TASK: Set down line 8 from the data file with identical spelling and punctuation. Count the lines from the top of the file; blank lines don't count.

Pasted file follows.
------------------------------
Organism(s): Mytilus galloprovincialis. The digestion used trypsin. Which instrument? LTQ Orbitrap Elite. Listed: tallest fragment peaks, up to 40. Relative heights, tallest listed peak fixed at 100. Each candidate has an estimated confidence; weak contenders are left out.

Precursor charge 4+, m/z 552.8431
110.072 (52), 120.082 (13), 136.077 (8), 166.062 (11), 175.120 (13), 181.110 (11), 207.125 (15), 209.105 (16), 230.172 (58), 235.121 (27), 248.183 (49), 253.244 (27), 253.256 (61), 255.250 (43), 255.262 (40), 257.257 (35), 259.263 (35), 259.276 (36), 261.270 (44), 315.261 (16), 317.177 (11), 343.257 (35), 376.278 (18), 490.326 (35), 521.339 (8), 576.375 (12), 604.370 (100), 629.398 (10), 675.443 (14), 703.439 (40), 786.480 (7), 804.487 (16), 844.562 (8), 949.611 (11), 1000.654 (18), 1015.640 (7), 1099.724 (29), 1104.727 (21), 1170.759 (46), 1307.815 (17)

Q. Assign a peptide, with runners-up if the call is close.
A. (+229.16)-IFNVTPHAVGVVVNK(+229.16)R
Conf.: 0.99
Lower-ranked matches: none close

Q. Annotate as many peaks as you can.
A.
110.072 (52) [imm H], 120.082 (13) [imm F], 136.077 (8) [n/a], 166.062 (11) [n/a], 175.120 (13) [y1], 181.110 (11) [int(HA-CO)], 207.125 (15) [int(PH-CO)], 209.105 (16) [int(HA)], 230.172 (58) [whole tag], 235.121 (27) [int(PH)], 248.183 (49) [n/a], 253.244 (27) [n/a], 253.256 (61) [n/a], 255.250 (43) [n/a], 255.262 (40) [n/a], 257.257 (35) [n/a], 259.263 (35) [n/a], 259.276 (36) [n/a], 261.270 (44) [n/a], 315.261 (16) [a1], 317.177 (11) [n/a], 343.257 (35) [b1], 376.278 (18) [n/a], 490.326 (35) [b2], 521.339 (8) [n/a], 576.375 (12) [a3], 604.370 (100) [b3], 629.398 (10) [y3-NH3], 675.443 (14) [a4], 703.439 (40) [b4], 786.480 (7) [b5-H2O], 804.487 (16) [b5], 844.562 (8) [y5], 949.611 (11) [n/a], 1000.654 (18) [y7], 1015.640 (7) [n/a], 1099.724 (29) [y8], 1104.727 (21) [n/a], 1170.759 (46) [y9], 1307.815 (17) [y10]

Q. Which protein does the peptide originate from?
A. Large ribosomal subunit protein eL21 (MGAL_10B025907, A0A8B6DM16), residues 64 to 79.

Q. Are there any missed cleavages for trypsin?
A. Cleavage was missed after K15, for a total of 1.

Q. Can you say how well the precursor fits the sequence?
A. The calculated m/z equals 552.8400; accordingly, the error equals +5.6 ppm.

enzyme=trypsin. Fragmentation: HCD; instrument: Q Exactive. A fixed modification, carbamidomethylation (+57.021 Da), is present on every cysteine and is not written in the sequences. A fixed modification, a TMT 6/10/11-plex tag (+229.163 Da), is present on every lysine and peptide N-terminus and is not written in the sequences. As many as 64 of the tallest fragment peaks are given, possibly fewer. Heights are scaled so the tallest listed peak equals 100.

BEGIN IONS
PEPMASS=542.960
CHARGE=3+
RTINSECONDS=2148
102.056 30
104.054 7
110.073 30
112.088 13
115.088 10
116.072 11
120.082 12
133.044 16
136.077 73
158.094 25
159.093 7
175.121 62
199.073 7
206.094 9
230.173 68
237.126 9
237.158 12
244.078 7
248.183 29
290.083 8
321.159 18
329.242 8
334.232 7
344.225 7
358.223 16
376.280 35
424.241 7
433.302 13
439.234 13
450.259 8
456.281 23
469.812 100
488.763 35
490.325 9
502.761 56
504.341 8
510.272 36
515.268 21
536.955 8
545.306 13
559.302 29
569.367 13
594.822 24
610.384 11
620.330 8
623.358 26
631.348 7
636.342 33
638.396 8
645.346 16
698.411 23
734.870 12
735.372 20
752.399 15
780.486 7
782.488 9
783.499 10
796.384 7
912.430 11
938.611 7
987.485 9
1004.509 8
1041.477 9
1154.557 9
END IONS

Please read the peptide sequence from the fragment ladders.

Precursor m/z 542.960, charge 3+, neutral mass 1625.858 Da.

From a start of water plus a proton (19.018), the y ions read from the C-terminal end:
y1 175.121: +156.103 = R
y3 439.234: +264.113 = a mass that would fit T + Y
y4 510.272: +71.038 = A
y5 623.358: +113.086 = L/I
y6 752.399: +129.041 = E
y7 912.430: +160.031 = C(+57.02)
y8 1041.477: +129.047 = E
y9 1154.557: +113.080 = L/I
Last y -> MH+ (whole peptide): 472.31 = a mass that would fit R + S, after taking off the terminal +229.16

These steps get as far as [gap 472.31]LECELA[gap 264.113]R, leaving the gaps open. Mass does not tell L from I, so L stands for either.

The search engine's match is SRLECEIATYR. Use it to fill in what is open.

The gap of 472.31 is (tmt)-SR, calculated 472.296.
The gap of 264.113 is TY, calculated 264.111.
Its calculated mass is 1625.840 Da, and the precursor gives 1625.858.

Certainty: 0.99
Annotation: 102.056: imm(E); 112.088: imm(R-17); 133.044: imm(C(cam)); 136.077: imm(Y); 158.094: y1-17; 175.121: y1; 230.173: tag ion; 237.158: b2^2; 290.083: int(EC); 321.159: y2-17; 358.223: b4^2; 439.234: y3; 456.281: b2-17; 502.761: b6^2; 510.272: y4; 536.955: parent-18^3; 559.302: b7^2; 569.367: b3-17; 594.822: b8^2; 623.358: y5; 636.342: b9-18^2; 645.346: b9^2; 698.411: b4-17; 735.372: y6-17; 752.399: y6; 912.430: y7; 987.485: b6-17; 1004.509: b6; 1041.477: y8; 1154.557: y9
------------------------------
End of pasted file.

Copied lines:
Q. Annotate as many peaks as you can.